“We should be able to stay in cities where we work”
Activists from across the country meet to take housing struggle forward
“There are people who are being killed in Durban. There are people who are being ill-treated and their only crime is being poor, and that they want to stay in places that are closer to town,” said Thapelo Mohape from Abahlali baseMjondolo based in KwaZulu Natal.
He was speaking at a meeting of about 200 people held in Khayelitsha’s Isivivana Centre on Tuesday night. Activists from across the country gathered to highlight the difficulties that land and housing activists face.
The meeting, titled Dying for a Home in the City, was organised by the Social Justice Coalition (SJC), Tshisimani Centre for Activist Education and Ndifuna Ukwazi.
“At the core of the gathering today is that we see our … brothers and sisters dying and being killed at the hands of the state for demanding what should be rightfully theirs,” explained SJC general secretary Mandisa Dyantyi. “We find ourselves in a situation where people whose ancestors were born in this country are being excluded from the benefits and the land that this country has to offer.”
Mohape said, “We know very well that the apartheid government deprived black people of the right of living next to the city. Now that we as black people want to move to the cities post apartheid our very own black government is the one that is shooting and killing us.”
Mohape lives in a shack. He said activists in Durban are being threatened by politicians on a daily basis. “They think people who stay in shacks cannot think. They decide for us,” he said. “We have a housing problem in Durban not because houses are not being built but because houses are being sold by councillors to people with money.”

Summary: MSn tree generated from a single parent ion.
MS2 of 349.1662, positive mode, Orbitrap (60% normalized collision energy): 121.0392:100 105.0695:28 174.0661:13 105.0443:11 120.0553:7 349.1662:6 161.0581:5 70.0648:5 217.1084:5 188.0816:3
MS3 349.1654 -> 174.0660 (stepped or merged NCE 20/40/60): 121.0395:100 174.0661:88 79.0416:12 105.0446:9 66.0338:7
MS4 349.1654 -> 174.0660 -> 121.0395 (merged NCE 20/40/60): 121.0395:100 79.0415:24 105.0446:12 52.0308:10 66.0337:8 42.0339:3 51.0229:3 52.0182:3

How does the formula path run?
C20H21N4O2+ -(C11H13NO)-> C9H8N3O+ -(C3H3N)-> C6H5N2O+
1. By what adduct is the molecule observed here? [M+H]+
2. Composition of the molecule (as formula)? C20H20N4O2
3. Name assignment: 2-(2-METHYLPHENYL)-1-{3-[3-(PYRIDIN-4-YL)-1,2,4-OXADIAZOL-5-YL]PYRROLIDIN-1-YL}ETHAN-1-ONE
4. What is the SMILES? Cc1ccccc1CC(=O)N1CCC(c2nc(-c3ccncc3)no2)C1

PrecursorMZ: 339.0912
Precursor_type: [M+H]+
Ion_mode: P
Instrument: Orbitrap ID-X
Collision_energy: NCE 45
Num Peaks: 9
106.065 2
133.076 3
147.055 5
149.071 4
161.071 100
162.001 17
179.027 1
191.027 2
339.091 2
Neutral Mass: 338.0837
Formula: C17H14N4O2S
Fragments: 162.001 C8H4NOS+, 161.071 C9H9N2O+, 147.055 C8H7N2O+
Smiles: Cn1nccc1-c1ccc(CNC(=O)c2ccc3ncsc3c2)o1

Mphumeleli Mdunga from Izwelethu community in Khayelitsha, who is part of a large land occupation that started in May, spoke about the threats that they received from officials including councillors. One activist who was at the forefront of the occupation, Mthunzi ‘Ras’ Zuma was shot dead on 28 May. “Even when one of us died we decided as a community that we will not back down. We will not let anyone die in vain because we are without housing. We need places to stay.”
“The system accommodates those with money not us poor people. We report to the police [but] we are ignored,” said Mdunga.
Labogang Malakaje from the Slovo Park Community Development Forum in Johannesburg, spoke about his community’s struggle to get government to provide decent living conditions. He described how they had to protest. “In 2007 we won. They said they will give us electricity, build us housing and provide us with sanitation.”
At the time Malakaje said the state only offered to build houses for 360 people. The remainder of the community would be moved 15 km away. The community then took the national and provincial governments to court. They won the case last year, he said. “We are proud that they will now build for 3,700 people,” he said.
Siyabonga Mahlangu from the Inner City Federation, also in Johannesburg said that in the context of fighting for land the “time for theory is done. It is time for practical.”
“We need to fight for what is rightfully ours. We should be able to go and stay in cities where we work. Our government fought for their freedom not ours. We need to fight for ourselves now,” he said. “We cannot afford to be scared to die,” said Mahlangu.
For domestic worker Sheila Madikane from Sea Point on Cape Town’s Atlantic Coast, the fight was different. She had not occupied land but was being evicted from a place she had stayed in since 1987. She won her eviction case on 25 August 2017. Madikane said she have been fighting to live in Sea Point along with other domestic workers for more than 15 years. She is part of Reclaim the City. “Land for people not land for profit is what we want. We were evicted but we never moved. We are in pain. We are in need of places to stay.”
“You rent a room in Sea Point for R2,500 [but] no visitors [are] allowed. [There is] no space to even cook. We are looking after their kids year-in and year-out. We only see our families for three weeks at the end of the year but we have no places to stay where we spend most of our time,” she said.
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